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August 26, 2016

The Cassiar Highway

The awesome Cassiar Highway!  It does have a bit of everything, which can be divided into 3 sections.  For simplicity I’ll call The junction with the Alaska Highway to Meziadin Junction NORTH.  Meziadin Junction to Stewart/Hyder CENTRAL and the section from Meziadin Junction to the Yellowhead Highway SOUTH.

Note the only cell service is in Stewart, BC. 

NORTH Cassiar:

We are taking the Cassiar north to south and filled up the gas at Nugget City, or get gas at Junction 37 at the Alaska Highway which also has gas and a small RV park.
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This is indeed what I’d call a good road, possibly the best we’ve been on.  BUT! It is very narrow, much of it is unmarked, with crushed sharp lava rocks just on the shoulder off the paved surface.  Are you towing?  Just be sure to keep the tires on the pavement and know your gas stops.

We passed 6 disabled units in the first 200 km, but none after.  Two trailers with flat passenger side tires – keep those tires on the pavement!  Two units with unknown issues that were being worked on and two out of gas – including an RV in the southbound lane.  I’ll repeat there is no shoulder, very few turnouts and no cell service.  But it is a beautiful, Beautiful drive!

Boya Lake Provincial Park is an ideal stop for dry camping for most units, but larger units may be more comfortable at the rest area 10 km north.  But we scored a waterfront site!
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The view out the dinette window after a brief rain.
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The Artesian Well provides great water for the morning coffee.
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and a little extra for the water bottles.  Our site is near the lake shore trail.  This is a short 1.5 km ‘lollipop’, we took the loop at the end counter-clockwise.   We mentioned to the neighbors that clockwise would be more easier.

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And they were back in just a few minutes.  Apparently we disturbed a bear, who we did not see, but they did!  It would have been a more interesting hike with a bear, but it was still a very nice morning walk in the woods.

Jade City is one of the larger jade cutters in BC.  It is currently being filmed by the Discovery Channel for a series titled ‘Jade Fever’.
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Jade City also offers FREE parking for self contained units …, but no campfires!

There are not near enough viewpoints along this great section, however we had the Gnat Lake pullout to ourselves for a lunch break.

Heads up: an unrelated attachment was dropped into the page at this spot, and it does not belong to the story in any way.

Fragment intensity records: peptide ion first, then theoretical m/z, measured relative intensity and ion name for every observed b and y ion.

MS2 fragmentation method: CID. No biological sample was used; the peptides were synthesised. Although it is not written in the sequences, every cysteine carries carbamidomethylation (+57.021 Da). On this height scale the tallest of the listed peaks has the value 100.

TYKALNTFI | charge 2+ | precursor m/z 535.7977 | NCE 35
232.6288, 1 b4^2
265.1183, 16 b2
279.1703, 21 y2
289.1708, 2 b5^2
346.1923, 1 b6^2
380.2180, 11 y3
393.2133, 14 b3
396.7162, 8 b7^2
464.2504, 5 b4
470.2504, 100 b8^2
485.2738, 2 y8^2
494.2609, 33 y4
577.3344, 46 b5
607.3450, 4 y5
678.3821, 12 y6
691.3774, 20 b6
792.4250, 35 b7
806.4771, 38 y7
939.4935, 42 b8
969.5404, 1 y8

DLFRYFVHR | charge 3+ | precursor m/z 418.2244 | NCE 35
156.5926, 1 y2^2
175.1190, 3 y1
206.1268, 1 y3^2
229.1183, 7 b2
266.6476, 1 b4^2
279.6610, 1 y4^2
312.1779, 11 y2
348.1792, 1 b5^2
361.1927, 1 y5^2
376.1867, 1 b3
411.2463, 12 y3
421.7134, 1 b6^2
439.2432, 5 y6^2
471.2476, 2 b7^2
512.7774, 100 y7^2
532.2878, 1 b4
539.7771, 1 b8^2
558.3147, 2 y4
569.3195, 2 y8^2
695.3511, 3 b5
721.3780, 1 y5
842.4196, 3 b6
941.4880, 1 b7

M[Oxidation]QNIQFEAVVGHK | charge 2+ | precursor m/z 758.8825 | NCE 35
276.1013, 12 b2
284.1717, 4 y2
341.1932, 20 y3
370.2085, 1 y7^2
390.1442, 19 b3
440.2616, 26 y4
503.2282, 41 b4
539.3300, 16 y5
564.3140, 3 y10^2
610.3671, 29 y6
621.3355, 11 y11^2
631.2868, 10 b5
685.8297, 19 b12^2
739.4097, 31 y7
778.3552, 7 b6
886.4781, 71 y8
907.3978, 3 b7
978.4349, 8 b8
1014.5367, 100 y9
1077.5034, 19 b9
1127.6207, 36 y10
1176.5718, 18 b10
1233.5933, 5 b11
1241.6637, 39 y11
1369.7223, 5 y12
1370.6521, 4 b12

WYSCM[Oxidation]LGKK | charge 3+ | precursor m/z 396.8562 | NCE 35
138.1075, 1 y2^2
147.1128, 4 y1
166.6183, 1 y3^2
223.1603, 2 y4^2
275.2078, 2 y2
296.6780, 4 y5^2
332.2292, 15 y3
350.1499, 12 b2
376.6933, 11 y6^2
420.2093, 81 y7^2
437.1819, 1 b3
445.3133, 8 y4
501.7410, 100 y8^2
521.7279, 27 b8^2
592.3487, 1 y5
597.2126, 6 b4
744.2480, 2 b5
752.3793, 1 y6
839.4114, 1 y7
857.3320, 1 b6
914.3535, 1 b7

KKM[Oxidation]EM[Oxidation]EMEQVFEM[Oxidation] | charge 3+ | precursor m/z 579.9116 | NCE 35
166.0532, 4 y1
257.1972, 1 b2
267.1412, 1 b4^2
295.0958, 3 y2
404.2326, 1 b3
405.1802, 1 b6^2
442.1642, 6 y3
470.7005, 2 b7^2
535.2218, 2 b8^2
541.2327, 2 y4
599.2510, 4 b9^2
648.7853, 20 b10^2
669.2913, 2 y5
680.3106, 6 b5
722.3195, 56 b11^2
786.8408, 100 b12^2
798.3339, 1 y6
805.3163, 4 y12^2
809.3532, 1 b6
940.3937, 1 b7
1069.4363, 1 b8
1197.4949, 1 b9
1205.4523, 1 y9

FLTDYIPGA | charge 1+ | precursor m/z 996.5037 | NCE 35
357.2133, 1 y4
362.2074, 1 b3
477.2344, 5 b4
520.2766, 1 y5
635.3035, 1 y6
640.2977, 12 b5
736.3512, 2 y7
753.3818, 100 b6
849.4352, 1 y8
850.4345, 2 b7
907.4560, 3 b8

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The Milepost calls these little lakes and swamps “Moose Ponds”, but we’ve only seen Goose, Duck, Beaver and Frog Ponds.  And beautiful lake views.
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We need to fill up again at Bell 2 Lodge.  A nice resort for the rich-and-famous!  Diesel is a bit more, dinning room is out of the question, but a FHU site is a reasonable $37.  The showers are unmetered!, their WiFi is pay-per-use at $20/hr (we did not use it), but I like that concept to provide something that works and charge for use.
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CENTRAL Cassiar:
This is the 37A spur to Stewart BC and Hyder, AK.  Finally some road markings, Sweet! and wood surfaced bridges ... quaint!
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The beauty of this road rivals that of the approach to Valdez.  WOW-some!, with bears ..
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Well, this is Bear Glacier and we are following the Bear River, makes sense there would be a bear ...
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Stewart is a small town doing what it can to serve the US residents of Hyder and visitors from all over the world.  An interesting challenge to perform in a beautiful location.  The estuary is crossed with a boardwalk, but we saw no birds and blessed with no mosquitoes on our walk.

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I did not want to drive the RV up to the Salmon Glacier and Stewart had the perfect solution.  The combination Video, Ice Cream, Sears, Hertz store was happy to rent us a Subaru Forester for the trip.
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Hyder is famous for fish/bear viewing platform.  We saw lots of salmon, but no bears.  There is a bear sighting chart at the ranger station, no bears were seen in the previous 3 days either.  Although this is a heavily advertised stop, I think the bears are not near as common as the hype would indicate.  Still a nice stop for fish viewing, and with our Senior Pass (free!), else $5.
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The drive up to Salmon Glacier is more WOW-some!  Glaciers in the mountains, white silt rivers and turquoise pools below.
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The destination for the little Subaru rental is finally in sight.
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I’ll also like to put in a plug for our night at the Rainy Creek Campground in Stewart.  This is a city park tucked deep into the trees along Rainy Creek.  It’s a short walk to town, has water and electric sites, provides metered showers and lame WiFi, but the location and price are hard to beat.  We did not use the hookups nor the city dump station, which allowed us to be tucked deep into the wooded sites, with a perfect tree for some tennis practice.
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Speaking of tennis there are courts (no backboard) just out side the park.  A Nature Trail starts at the courts, but we were talked out of following it due to the recent bear activity.

SOUTH Cassiar:
Except for the single lane bridge at the Nass River there is not much of tourist interest along this stretch.  It’s over 150 km of good road with no services and couple rest stops through farmlands.

Next up the Yellowhead Highway …

August 22, 2016

Valdez and beyond, on the way home

It was with some pleasure we drove onto the ferry Aurora and left Whittier behind.  The 7 hour crossing of Prince William Sound was to be our ‘glacier and wildlife cruise’.  With the added bonus of saving 350 miles of driving.  It did not disappoint!